Timid is as Timid Does

Progressive-Democrat President Joe Biden is upset that Russian President Vladimir Putin attacked, again and extensively, Ukraine’s power infrastructure. He said, through his National Security Council’s Spokesperson Adrienne Watson,

This bombardment—part of a series of Russian attacks on Ukraine’s critical infrastructure— is a terrible reminder of Vladimir Putin’s efforts to break the spirit of the Ukrainian people and plunge them into darkness[.]

Here is our President yapping like a porch dog from the safety of his NSC porch, along with (to mix metaphors) furiously wagging his finger at the barbarian.

While doing precisely nothing material to help the Ukrainians.

Pay Their Fair Share

Progressive-President Joe Biden is busily trying to raise taxes in his never ending effort to get the Evil Rich to Pay Their Fair Share™.

Here are some numbers and a couple of graphs, via The Wall Street Journal‘s editors:

…for 2021 show that the top 1% of Americans reported 26.3% of the country’s adjusted gross income, while paying 45.8% of total income taxes.

This graph shows the trend of taxes paid and who pays them over the course of this century:

Punishing Success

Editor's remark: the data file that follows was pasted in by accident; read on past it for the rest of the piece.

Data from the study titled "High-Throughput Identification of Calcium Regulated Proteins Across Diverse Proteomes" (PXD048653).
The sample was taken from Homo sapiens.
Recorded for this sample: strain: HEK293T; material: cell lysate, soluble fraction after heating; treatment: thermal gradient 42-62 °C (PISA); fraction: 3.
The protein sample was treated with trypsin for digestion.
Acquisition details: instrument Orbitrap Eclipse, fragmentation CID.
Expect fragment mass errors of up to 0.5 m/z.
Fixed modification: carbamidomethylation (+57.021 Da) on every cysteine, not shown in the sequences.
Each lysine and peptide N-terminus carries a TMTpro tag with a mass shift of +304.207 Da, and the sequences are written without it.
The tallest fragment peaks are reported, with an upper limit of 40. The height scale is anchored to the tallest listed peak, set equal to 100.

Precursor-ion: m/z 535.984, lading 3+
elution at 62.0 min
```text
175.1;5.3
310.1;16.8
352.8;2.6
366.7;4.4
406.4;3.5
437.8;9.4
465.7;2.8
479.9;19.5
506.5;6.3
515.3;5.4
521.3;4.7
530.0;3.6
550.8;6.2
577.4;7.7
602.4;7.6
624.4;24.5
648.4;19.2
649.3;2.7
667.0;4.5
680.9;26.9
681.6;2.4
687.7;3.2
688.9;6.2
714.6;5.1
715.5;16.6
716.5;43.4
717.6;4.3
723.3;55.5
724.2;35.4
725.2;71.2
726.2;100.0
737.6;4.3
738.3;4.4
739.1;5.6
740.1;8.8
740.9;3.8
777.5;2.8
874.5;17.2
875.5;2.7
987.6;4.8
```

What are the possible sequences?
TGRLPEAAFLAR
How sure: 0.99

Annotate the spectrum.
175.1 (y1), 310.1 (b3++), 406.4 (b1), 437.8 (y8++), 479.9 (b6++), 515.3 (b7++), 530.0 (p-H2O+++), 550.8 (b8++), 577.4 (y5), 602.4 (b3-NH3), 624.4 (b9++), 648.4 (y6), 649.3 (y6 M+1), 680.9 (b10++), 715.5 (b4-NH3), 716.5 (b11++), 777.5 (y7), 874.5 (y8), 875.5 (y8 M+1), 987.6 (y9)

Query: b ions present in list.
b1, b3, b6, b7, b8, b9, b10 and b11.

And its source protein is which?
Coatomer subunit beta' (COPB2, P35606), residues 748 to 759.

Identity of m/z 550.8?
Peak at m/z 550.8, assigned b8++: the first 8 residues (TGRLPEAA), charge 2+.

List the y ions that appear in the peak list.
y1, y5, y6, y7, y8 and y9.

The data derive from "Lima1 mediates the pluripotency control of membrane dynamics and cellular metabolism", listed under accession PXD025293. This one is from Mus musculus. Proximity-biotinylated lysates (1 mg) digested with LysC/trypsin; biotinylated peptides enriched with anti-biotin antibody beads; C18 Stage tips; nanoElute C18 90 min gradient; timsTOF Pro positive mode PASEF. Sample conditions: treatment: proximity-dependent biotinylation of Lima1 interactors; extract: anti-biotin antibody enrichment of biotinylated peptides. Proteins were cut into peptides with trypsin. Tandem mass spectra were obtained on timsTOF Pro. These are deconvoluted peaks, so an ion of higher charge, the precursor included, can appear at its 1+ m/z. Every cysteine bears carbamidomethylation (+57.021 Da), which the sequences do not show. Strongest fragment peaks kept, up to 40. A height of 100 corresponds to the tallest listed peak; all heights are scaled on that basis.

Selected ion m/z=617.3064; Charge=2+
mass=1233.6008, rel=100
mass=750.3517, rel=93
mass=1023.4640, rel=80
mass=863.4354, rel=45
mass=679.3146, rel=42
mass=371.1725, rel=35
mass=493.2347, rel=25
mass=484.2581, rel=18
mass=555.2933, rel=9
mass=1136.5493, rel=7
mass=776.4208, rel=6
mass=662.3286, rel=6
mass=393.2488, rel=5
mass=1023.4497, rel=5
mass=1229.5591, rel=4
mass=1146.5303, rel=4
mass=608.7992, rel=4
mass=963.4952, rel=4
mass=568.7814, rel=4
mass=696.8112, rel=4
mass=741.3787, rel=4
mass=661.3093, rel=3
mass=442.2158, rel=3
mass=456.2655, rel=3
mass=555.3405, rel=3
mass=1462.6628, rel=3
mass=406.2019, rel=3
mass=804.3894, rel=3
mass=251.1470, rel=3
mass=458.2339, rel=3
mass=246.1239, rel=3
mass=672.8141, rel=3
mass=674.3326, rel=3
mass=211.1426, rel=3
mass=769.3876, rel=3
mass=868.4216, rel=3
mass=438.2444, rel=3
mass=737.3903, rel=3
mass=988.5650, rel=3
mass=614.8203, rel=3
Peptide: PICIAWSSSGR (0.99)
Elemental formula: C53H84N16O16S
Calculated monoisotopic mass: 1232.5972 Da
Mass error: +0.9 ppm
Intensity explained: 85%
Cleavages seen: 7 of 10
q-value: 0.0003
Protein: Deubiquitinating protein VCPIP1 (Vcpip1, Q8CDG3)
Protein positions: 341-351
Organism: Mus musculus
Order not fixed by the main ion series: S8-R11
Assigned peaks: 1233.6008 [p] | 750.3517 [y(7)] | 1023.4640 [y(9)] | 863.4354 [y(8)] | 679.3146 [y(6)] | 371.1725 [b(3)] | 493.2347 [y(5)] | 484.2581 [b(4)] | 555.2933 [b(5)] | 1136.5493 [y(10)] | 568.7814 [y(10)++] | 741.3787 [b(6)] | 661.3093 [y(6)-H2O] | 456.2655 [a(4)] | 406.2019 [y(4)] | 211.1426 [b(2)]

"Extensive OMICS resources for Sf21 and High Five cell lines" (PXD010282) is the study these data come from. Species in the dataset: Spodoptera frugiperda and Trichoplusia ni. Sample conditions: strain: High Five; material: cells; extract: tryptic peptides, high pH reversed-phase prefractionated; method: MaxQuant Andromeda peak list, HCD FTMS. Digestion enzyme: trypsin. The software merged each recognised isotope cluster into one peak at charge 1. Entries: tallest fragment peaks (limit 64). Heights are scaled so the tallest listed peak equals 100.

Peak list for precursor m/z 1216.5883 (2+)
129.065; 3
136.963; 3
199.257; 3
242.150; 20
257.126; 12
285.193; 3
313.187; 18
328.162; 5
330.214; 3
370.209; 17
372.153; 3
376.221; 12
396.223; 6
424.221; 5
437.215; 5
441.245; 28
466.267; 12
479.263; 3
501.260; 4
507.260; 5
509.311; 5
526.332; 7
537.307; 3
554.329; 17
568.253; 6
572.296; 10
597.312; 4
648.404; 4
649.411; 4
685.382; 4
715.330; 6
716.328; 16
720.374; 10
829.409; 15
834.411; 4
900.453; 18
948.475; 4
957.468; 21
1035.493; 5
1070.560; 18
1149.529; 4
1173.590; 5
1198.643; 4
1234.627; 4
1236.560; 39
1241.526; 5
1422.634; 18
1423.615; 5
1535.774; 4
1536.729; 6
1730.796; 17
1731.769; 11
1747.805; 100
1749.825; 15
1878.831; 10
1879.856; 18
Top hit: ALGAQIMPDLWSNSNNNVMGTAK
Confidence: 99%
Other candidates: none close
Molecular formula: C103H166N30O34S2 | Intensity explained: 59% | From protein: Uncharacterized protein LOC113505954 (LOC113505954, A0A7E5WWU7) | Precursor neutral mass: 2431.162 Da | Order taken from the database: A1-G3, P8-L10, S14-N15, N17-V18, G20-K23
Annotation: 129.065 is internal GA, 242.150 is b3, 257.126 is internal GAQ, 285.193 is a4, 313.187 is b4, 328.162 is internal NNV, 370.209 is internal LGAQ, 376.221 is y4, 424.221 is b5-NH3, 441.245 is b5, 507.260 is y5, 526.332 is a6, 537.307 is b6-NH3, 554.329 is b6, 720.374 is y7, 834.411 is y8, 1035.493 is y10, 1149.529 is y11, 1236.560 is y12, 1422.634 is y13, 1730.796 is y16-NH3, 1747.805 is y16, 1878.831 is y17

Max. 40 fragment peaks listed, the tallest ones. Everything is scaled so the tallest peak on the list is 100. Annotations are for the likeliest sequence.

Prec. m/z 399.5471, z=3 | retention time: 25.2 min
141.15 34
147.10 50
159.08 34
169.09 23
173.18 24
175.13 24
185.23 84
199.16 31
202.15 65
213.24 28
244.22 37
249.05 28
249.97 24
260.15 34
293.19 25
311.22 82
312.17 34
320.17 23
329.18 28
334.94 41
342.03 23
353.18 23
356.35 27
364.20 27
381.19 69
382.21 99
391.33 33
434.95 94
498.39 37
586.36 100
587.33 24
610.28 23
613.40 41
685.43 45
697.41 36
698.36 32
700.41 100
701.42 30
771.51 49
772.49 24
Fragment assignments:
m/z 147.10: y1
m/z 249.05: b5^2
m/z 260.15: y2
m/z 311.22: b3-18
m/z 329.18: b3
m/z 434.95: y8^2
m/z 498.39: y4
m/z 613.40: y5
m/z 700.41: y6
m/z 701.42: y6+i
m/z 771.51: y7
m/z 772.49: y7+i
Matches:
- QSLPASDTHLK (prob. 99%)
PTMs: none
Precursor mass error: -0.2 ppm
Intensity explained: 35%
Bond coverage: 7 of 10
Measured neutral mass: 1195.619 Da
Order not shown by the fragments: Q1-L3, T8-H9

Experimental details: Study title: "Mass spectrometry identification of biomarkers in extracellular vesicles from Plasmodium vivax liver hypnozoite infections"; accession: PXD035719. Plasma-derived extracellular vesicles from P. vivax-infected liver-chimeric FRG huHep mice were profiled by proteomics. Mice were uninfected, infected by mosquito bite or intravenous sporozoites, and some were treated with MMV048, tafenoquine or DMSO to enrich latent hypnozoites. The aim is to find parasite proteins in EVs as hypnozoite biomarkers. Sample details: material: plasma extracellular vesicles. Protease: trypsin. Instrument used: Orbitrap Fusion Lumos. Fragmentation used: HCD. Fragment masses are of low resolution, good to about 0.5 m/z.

Los Angeles has decided that the successful are too successful, and they must be knocked down. To that end, the city’s government has decided to tax the sales proceeds of the wealthy’s homes at 4% on homes sold for $5-$10 million and at 5.5% on homes sold for more than $10 million. This is on top of the real estate brokers’ ordinary 6% fee, and it’s paid by the buyer. Not that that will have any impact on the seller’s ability to sell at a fair price, or anything.

Federal Revenue

The Wall Street Journal is concerned about the IRS exercising its claimed authority to delay implementation of some tax requirements for which Congress had set strict enforcement deadlines. Apart from the question of whether the IRS actually has that authority, the concern centers on how the agency moves might impact revenues for the Federal government.

…the tax agency’s moves frustrate lawmakers’ attempts to raise revenue and plug gaps in tax compliance.

The real question, though, centers on an aspect of Federal revenues about which I’ve written before. This is the claim made in the linked-to article’s headline, and which is repeated in the body of the article:

So It Should Be with General Infrastructure

The subheadline outlines part of the problem:

Companies often need to show progress to get government cash but struggle without it

In the body of the Wall Street Journal article at the link is this:

Some of the companies are in Catch-22 situations. Washington won’t issue them loans until they raise outside money and move ahead with projects.

It’s true enough that big, established companies are better able to game the situation. It’s also true that high interest rates—especially after an extended period of no- to low rates—and inflation have hurt, but these only emphasize my point in this post.

Federalism and State Taxes

A Wall Street Journal editorial opens with this: